Heather Lynch Joins the Faculty in Ecology and Evolution at Stony Brook
We are delighted to announce that Dr. Heather Lynch has accepted our offer to join the faculty in Ecology and Evolution at Stony Brook. With Jim Rohlf's semi-retirement in the spring of 2011, it became imperative that we hire a new faculty member to assume responsibility for instruction of our graduate students in statistics and to serve as a statistical consultant for members of E&E. She visited Stony Brook in March to participate in the annual E&E Retreat and explore options for her new office and laboratory facilities. We had cast a wide net for someone with an active research program in any area of ecology or evolution but particular strengths in statistics and quantitative biology. Heather met our criteria perfectly, and we look forward to her arrival during the summer of 2011.
Dr. Lynch received her A.B. in physics from Princeton University in 2000, graduating summa cum laude and receiving the American Physical Society's LeRoy Apker Award for the best undergraduate physics thesis in the US. She continued her physics training at Harvard University, but after receiving her M.A. in Physics, decided to transfer into the Organismal and Evolutionary Biology Department to pursue her interest in statistical ecology. Under the advising of Dr. Paul Moorcroft, Dr. Lynch received her PhD in 2006 for her thesis "Spatiotemporal Dynamics of Insect-Fire Interactions". As a post-doctoral research associate, and then assistant research scientist, in Dr. William Fagan's lab at the University of Maryland, Dr. Lynch applied her expertise in the statistical analysis of complex ecological datasets to a range of problems including patterns of survivorship in mammals, biodiversity patterns in dendritic ecological networks, and the effect of reproductive asynchrony in defining the geographic range of the bagworm.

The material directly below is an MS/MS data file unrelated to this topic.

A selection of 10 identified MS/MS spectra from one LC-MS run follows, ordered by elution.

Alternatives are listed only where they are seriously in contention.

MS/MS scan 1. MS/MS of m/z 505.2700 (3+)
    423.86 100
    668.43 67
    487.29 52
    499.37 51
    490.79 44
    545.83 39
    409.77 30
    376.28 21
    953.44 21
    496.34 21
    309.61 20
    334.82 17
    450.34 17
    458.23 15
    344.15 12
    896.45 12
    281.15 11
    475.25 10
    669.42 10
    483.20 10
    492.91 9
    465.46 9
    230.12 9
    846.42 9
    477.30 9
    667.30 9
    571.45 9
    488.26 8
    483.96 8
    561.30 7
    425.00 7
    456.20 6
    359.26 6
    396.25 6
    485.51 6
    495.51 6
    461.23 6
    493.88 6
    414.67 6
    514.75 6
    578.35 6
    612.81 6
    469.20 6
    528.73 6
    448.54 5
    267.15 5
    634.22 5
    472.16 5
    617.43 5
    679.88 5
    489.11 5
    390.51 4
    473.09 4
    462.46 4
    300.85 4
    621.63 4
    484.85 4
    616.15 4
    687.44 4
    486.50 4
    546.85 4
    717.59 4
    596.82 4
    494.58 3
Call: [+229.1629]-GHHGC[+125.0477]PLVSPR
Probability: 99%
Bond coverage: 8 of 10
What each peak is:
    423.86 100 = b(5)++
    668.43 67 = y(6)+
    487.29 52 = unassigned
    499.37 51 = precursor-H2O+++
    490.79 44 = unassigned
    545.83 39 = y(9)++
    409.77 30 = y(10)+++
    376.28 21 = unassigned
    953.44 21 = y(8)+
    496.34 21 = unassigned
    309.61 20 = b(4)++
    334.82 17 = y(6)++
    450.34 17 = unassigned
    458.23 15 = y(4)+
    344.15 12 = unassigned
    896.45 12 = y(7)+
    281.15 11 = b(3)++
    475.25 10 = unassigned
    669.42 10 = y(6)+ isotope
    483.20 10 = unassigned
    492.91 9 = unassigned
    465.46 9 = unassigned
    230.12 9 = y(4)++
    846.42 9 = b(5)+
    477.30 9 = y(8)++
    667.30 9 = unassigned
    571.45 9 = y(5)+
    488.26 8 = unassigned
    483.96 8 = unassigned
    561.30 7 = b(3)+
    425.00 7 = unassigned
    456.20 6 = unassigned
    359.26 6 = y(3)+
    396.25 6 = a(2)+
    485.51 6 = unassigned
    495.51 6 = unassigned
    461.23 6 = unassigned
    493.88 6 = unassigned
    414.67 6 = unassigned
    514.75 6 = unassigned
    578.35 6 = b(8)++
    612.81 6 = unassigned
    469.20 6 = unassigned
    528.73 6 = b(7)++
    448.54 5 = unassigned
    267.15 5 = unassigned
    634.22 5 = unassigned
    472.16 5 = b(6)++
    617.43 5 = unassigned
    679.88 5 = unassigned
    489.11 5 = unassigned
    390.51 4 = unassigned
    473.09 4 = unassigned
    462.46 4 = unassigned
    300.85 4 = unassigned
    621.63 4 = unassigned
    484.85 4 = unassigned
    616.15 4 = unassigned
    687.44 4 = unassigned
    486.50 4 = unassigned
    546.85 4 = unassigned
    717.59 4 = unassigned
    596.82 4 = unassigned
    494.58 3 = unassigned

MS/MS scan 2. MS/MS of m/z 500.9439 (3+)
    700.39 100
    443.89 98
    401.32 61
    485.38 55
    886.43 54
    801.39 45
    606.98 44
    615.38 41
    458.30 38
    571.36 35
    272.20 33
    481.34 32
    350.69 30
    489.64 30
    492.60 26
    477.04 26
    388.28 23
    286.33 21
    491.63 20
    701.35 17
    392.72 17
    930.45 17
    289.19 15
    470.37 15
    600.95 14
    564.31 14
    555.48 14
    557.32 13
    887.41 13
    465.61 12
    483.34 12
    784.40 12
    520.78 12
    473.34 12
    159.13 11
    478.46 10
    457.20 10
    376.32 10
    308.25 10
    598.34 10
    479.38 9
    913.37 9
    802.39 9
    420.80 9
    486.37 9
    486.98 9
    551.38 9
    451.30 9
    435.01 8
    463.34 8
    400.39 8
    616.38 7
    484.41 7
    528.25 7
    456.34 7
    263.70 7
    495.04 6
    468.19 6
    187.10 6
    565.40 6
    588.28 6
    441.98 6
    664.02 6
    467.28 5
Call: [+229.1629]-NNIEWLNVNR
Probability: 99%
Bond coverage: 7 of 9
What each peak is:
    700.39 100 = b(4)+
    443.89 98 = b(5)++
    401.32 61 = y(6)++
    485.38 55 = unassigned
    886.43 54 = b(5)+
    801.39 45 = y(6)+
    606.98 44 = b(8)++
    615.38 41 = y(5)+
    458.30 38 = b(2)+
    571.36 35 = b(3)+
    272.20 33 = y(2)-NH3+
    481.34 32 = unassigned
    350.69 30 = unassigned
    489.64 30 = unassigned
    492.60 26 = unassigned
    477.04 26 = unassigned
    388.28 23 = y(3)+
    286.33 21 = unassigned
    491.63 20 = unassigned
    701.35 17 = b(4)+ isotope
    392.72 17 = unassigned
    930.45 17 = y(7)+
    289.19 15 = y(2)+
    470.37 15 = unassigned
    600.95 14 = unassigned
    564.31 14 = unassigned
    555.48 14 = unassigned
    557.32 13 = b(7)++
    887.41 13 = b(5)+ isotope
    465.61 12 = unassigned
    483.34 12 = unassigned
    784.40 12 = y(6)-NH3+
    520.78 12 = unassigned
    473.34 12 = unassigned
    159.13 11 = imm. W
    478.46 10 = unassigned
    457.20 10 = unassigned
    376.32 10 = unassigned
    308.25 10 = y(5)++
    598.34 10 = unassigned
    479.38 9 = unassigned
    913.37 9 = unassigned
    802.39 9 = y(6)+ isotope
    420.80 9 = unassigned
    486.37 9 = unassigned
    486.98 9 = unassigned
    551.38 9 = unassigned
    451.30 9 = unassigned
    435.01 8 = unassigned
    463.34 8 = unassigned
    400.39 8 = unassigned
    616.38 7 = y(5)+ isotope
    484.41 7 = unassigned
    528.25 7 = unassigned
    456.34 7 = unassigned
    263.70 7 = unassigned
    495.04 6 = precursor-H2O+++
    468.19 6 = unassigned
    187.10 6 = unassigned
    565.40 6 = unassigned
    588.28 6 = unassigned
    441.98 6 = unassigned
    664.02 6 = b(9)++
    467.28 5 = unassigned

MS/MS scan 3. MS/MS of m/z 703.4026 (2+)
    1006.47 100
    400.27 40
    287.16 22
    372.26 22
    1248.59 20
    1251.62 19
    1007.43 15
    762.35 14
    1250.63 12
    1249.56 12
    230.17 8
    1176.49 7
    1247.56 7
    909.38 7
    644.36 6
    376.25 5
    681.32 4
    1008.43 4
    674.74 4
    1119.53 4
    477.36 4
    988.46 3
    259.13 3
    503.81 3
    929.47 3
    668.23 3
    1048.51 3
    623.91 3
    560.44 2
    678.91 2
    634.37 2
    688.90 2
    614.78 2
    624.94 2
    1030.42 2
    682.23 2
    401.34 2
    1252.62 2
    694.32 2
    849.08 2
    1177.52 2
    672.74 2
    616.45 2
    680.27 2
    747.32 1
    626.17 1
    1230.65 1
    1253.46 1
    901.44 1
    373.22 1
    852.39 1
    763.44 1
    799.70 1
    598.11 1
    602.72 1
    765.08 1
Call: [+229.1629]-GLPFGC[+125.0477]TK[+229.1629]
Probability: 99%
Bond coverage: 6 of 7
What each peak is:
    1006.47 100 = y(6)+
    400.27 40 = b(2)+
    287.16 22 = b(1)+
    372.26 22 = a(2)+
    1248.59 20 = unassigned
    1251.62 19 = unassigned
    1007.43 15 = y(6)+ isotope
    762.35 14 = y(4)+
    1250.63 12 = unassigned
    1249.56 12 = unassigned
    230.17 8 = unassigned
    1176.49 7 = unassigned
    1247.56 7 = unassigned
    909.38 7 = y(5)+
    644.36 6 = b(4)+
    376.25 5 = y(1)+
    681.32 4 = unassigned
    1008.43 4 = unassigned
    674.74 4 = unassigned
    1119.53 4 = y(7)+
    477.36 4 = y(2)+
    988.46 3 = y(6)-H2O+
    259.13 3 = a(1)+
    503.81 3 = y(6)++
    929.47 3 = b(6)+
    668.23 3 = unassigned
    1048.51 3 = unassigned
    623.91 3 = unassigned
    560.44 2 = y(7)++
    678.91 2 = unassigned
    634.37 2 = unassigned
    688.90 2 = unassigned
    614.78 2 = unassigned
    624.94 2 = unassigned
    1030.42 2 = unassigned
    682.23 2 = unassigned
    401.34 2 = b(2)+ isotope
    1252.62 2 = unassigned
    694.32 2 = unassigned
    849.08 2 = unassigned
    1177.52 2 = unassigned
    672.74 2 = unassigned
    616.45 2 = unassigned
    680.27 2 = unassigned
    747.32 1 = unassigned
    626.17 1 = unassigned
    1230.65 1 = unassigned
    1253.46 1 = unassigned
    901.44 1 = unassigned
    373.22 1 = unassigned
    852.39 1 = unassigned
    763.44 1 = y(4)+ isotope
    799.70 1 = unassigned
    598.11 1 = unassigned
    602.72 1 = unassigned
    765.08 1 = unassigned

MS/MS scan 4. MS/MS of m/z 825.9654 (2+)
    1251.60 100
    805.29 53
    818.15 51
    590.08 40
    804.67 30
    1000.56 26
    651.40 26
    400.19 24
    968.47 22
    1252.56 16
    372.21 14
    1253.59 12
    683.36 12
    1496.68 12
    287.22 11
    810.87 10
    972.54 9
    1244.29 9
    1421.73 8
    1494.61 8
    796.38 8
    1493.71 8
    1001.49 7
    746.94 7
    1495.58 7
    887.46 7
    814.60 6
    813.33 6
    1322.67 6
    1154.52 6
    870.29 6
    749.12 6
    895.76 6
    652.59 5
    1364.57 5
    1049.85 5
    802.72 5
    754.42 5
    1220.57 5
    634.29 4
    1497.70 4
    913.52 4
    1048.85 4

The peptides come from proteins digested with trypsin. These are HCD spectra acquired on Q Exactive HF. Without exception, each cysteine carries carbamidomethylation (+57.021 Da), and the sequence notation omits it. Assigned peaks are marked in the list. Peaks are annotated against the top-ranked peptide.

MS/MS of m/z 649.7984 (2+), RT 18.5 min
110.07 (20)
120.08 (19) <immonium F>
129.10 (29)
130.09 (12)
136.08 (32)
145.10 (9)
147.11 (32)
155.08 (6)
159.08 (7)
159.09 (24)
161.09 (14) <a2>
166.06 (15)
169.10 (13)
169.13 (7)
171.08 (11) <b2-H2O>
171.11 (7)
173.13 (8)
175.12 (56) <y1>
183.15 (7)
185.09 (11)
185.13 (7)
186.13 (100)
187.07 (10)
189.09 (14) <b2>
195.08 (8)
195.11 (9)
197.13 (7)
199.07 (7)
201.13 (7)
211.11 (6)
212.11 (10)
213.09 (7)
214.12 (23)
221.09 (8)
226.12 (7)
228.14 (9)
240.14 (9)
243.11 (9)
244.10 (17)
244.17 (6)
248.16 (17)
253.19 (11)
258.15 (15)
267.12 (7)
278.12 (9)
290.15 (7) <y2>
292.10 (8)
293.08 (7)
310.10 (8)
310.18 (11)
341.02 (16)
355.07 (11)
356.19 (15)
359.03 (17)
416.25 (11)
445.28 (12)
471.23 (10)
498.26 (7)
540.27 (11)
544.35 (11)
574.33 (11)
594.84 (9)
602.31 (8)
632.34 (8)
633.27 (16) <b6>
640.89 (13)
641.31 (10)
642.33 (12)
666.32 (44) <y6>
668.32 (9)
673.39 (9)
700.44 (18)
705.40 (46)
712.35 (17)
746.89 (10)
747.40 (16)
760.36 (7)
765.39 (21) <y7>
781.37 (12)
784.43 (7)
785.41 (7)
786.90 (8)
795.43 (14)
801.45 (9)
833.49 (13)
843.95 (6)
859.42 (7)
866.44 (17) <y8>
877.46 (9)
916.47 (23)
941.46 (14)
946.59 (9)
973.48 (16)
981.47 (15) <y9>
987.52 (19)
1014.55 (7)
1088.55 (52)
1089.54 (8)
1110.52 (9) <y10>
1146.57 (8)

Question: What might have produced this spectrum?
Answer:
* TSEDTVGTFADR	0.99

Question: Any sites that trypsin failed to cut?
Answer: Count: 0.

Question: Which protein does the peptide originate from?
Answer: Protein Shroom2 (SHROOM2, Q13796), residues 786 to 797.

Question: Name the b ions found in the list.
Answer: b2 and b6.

Dr. Lynch's research focuses on the development and application of statistics and mathematics to conservation biology. Her current research revolves around a large-scale vessel-based breeding bird survey program called the Antarctic Site Inventory, a project she manages in partnership with the non-profit research organization Oceanites. Her work to understand the complex spatiotemporal dynamics of Antarctic penguins, in particular their response to climate change on the Antarctic Peninsula, will bring a multitude of exciting opportunities for undergraduate and graduate students in the department. We are very excited about the strength in statistics and mathematics and added breadth in conservation biology that Dr. Lynch will bring to our department and anticipate that she will also strengthen connections between our group and others on campus.